Sunday, September 25, 2011

Euclid Hall

For those who can't resist the allure of fried pig ears washed down with freshly brewed ale, there is Euclid Hall.  Apparently, I am precisely one of those people. 

Euclid Hall has all the elements for success in Denver: a historic downtown location, unusual and cholesterol-laden pub-style food, an extensive beer menu, and a well-known chef/owner. 

We arrived with a couple of friends for a very early (4pm-ish) Saturday night dinner. The restaurant was relatively busy for the early hour. We were seated upstairs and quickly got started with a round of drinks. Euclid Hall has an extensive beer menu, including my husband's beloved Lost Abbey, which is a bit of a rare find. He was instantly happy.

We began with a couple of starters: Buffalo Style Pig Ears and Seared Scallops.

First, the Buffalo Style Pig Ears:

Buffalo Style Pig Ears

These weren't what I was expecting. I thought the ears would look, you know, a lot more like ears than generously breaded, sliced-up ear slivers. They were also much softer than I had anticipated and had a very mild flavor. In fact, I mostly just tasted the fried exterior, which was very well seasoned but seemed to overwhelm whatever cartilage flavor may have existed.

Next were the seared scallops:

Seared Scallops with Peaches and Mustard

This was a much more traditional appetizer, and also much lighter than our pig ears. The scallops tasted lovely and were cooked perfectly. They were served with fresh peaches and Euclid Hall's traditional mustard, which I could have lived without in this dish.

Euclid Hall is known for its sausages and mustards, so we knew we had to try at least one. In an attempt to be adventurous (since eating pig ears wasn't enough), we settled on the Boudin Noir, a blood sausage.

Boudin Noir (Blood Sausage)

That ominous-looking sausage was my first blood sausage ever, and it certainly wasn't as scary as the name made it sound. It had a crumbly texture and a sweet flavor that was complimented by the addition of golden raisins to the sausage. Even not being much of a sausage fan, I really enjoyed the taste. It came with the grainy mustard assortment below, each with a unique flavor that nicely complimented the sausage (much better than it had with the scallops).


Even after the blood sausage and pig ears, I had another journey into uncharted food territory ahead of me: poutine, the French Canadian grease-bomb staple, is prominent on the Euclid Hall menu. I've never seen this dish at any Colorado establishment, but Euclid Hall bravely serves it up in several varieties.

My husband and I split the lamb poutine, which came with braised and grilled lamb, goat cheese, and espagnole sauce.

Lamb Poutine

The lamb was tasty and well cooked, the goat cheese was as delicious as goat cheese always is, the sauce was too salty for my taste. Overall a decent pile of food, but not as good as its more ambitious counterpart, the cleverly titled Duck Duck Goose poutine:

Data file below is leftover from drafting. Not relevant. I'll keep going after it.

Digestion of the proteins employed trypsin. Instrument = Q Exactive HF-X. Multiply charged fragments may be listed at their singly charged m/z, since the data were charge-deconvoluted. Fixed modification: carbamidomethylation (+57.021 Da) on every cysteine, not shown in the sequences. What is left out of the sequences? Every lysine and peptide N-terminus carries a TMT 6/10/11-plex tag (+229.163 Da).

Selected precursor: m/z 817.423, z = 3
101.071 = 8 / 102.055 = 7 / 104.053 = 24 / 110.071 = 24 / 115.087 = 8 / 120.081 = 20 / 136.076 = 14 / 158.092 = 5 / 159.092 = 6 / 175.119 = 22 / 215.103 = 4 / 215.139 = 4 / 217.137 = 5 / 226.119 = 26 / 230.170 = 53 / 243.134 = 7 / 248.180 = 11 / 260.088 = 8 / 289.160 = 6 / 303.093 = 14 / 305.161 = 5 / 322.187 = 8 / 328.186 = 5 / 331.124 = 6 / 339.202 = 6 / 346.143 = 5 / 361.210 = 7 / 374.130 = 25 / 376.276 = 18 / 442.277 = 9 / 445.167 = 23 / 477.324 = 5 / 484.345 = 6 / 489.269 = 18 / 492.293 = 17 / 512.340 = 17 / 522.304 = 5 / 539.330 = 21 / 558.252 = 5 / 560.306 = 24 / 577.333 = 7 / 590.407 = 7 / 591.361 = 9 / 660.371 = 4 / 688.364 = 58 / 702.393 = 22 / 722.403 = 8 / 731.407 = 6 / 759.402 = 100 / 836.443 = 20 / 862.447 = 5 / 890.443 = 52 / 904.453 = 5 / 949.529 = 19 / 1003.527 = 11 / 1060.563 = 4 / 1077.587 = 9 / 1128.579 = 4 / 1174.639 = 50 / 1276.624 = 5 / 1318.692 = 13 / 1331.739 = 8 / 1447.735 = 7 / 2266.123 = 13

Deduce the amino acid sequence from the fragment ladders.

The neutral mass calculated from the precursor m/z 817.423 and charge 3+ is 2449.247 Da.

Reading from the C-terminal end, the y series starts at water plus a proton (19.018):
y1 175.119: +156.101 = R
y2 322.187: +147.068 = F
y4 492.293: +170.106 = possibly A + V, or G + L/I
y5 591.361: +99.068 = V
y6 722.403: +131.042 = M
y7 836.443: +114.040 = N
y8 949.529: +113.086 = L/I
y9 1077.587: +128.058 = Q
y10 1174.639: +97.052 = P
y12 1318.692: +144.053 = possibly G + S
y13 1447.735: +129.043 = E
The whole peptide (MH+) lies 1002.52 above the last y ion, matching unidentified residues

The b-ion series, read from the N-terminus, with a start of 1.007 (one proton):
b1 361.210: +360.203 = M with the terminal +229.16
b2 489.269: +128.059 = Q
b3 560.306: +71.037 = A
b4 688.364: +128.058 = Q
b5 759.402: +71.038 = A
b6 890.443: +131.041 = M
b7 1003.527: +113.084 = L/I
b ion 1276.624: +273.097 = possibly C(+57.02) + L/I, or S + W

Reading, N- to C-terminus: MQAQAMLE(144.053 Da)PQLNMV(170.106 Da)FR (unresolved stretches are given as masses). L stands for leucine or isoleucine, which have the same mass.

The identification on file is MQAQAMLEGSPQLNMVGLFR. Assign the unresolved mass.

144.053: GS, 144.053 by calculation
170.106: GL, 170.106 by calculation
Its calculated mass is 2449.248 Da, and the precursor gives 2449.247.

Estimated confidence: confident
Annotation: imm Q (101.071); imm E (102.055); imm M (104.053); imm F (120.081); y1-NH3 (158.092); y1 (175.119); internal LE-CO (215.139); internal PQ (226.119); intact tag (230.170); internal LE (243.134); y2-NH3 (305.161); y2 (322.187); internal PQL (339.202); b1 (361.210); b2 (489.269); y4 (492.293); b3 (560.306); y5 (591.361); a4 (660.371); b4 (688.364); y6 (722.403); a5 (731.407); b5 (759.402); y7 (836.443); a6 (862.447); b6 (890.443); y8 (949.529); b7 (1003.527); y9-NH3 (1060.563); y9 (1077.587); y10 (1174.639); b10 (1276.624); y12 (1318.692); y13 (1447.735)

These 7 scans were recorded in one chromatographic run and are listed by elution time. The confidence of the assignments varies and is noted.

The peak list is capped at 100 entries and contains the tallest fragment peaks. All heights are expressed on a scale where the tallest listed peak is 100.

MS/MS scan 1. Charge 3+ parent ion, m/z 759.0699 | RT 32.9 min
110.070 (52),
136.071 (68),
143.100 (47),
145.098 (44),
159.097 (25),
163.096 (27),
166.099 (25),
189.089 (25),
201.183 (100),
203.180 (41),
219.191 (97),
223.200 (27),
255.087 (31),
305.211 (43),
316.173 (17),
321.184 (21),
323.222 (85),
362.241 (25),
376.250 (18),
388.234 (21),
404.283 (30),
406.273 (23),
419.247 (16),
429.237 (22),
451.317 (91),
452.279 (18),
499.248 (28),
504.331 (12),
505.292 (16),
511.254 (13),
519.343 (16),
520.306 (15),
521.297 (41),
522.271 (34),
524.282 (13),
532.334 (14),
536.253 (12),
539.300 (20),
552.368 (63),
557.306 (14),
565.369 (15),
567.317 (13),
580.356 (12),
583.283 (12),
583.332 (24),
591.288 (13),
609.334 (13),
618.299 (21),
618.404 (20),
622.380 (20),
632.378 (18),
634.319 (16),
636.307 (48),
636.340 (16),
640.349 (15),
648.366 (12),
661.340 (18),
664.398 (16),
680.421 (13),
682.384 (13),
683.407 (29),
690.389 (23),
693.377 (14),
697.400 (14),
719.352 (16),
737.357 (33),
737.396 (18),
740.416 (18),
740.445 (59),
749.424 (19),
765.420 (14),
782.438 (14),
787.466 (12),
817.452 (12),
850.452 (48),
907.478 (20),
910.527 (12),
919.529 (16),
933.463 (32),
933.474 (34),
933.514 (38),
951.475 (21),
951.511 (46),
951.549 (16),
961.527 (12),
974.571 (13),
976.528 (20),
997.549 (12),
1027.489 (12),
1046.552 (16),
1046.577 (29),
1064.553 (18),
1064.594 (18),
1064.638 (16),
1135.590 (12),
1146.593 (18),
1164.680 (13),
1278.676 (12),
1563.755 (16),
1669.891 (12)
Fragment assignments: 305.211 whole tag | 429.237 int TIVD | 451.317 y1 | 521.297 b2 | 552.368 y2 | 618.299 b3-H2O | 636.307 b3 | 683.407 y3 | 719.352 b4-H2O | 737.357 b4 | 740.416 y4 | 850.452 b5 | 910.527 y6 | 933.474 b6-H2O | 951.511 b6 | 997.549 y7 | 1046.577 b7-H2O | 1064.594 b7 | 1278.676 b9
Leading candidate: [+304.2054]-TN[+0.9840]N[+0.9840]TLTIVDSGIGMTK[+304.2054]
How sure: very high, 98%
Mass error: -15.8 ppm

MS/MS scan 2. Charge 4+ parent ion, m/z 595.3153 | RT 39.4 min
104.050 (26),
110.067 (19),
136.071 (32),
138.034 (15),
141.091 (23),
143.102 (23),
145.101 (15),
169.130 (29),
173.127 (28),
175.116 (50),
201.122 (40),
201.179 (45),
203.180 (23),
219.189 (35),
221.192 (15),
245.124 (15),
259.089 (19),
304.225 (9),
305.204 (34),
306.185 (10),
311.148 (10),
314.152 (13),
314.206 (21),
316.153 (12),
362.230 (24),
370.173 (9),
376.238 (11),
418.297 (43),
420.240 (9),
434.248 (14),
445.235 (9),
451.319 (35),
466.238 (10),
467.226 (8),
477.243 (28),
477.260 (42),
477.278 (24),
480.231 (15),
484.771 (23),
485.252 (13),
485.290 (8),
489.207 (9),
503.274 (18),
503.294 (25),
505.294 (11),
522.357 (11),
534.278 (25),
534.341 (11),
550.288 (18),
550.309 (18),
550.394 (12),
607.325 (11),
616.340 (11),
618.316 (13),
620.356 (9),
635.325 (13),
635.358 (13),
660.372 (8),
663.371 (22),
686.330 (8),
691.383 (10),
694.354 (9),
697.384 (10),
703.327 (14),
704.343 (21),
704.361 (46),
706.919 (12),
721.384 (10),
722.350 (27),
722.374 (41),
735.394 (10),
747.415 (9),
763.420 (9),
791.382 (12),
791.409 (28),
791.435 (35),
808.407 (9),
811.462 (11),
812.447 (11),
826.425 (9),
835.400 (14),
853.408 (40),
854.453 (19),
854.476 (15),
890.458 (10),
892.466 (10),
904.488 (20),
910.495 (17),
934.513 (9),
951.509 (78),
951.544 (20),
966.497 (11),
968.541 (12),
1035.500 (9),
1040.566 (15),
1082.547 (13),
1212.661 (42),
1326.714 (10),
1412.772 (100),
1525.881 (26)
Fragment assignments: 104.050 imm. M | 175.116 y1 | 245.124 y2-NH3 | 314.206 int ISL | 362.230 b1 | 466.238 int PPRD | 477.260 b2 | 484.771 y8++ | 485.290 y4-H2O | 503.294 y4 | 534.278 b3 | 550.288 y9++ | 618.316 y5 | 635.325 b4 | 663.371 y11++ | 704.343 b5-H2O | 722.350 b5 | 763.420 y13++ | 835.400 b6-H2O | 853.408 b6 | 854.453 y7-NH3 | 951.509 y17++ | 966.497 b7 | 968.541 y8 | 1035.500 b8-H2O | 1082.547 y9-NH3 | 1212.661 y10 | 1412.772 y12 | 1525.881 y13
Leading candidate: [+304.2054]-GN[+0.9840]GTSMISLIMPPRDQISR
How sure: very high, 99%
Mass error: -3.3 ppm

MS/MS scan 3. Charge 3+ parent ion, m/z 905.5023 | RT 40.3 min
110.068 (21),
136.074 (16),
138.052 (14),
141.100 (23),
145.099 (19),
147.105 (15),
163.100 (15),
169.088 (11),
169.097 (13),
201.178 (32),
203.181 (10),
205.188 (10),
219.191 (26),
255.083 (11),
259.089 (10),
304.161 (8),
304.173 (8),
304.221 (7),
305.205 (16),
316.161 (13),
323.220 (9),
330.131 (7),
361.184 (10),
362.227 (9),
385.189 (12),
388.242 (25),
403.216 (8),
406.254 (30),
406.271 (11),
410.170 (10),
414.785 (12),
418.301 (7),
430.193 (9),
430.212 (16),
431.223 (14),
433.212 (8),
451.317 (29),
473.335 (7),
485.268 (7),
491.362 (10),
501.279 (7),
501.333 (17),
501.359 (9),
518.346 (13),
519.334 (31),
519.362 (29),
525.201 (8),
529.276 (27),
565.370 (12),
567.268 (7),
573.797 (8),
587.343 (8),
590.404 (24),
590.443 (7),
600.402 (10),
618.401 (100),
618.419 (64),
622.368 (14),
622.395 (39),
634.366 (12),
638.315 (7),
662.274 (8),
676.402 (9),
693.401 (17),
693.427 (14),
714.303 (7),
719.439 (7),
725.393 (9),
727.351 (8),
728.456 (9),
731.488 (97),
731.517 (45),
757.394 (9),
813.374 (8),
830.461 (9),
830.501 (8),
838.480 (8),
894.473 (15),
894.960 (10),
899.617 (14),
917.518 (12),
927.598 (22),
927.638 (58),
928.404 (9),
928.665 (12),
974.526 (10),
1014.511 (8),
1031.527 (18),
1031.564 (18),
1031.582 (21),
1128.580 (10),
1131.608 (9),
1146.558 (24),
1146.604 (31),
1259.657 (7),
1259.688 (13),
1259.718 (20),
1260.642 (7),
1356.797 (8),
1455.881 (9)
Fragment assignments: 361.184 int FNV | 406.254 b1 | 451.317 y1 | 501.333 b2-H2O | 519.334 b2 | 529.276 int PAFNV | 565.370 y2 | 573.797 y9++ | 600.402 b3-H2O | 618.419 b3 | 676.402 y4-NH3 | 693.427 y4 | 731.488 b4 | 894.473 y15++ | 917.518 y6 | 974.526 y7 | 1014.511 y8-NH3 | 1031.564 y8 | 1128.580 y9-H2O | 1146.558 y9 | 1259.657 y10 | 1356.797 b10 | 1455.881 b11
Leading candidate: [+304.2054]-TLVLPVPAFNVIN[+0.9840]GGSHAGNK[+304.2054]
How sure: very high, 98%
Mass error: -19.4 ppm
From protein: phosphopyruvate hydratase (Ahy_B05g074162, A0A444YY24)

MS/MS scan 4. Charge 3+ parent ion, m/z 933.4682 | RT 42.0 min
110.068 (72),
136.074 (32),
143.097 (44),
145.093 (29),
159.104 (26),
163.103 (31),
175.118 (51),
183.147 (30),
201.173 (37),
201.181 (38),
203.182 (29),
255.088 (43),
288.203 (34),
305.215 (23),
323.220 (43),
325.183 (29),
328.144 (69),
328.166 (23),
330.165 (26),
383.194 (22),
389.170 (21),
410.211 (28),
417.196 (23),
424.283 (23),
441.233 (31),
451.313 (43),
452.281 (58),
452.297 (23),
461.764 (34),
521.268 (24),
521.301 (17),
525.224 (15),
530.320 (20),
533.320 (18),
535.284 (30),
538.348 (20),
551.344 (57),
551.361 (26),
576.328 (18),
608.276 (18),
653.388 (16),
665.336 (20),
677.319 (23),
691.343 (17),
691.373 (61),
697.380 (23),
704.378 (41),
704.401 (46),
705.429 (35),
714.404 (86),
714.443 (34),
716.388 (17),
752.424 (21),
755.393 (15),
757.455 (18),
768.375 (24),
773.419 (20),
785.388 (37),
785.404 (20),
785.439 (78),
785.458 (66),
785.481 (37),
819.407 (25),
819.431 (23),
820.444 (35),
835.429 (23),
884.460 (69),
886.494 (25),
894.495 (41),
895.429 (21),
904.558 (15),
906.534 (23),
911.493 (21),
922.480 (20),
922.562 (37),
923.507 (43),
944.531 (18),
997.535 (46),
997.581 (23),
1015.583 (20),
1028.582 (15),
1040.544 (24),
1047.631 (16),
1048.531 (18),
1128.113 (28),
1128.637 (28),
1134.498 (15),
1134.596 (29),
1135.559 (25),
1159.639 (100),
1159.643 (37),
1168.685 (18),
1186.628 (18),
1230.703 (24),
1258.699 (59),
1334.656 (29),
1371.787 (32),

Duck Duck Goose Poutine

This impressive pile of saturated fat-laden deliciousness included duck gravy, black pepper, cheese curds, a sunny-side up duck egg, and goose foie gras. I loved the combination of ingredients, particularly the more traditional poutine toppings of gravy and cheese curds. I always feel that fois gras should be the center of attention on any dish it's served, so I struggled with the thought of having that tiny piece be a compliment to a giant dish of French fries. 

One last note about the food at Euclid Hall: besides the intense cholesterol punch, it is very heavy on the salt. I needed quite a bit of water to counteract all the sodium as I ate.

After all that delicious and heavy food, it was time for dessert.

We settled on splitting a Red Velvet Cupcake and the Sourdough Waffle Ice Cream Sandwich.

First, the Red Velvet Cupcake:

Red Velvet Cupcake
The frosting on this little guy was incredible. It was soft and airy, almost like marshmallow fluff atop the moist, deep-red cupcake.

 And the Sourdough Waffle Ice Cream Sandwich, served with salted butterscotch ice cream with a praline topping:

Sourdough Waffle Ice Cream Sandwich

These sourdough waffles are the same carby staples that make up Euclid Hall's intriguing Chicken and Waffles dish. I didn't care for the sour flavor coupled with the sweet ice cream, but the ice cream itself - and its crunchy praline topping - was outstanding.  

We had an excellent waitress looking after us all night, and she suggested we attend Euclid Hall's Great American Beer Festival Midnight Breakfast on September 29. The menu offerings looked delicious, but the thought of packing my stomach with so much grease and beer at midnight on a Thursday night and then trying to wake up at the crack of dawn the next morning for work sounded a bit like torture. Oh well. 

Even after all the food we ingested, we didn't get a chance to try many many dishes that sounded fantastic, including bruleed bone marrow, a brat burger, or funnel cake fried bananas. Definitely need another visit.

Casual Dining
 (8 of 10)

Pros: Great beer selection, great service, unique dishes
Cons: Very fatty and salty food, restaurant can be loud


Euclid Hall on Urbanspoon


  1. OMFG. I've been dying to try that I wanna eat weird meats/blood ASAP.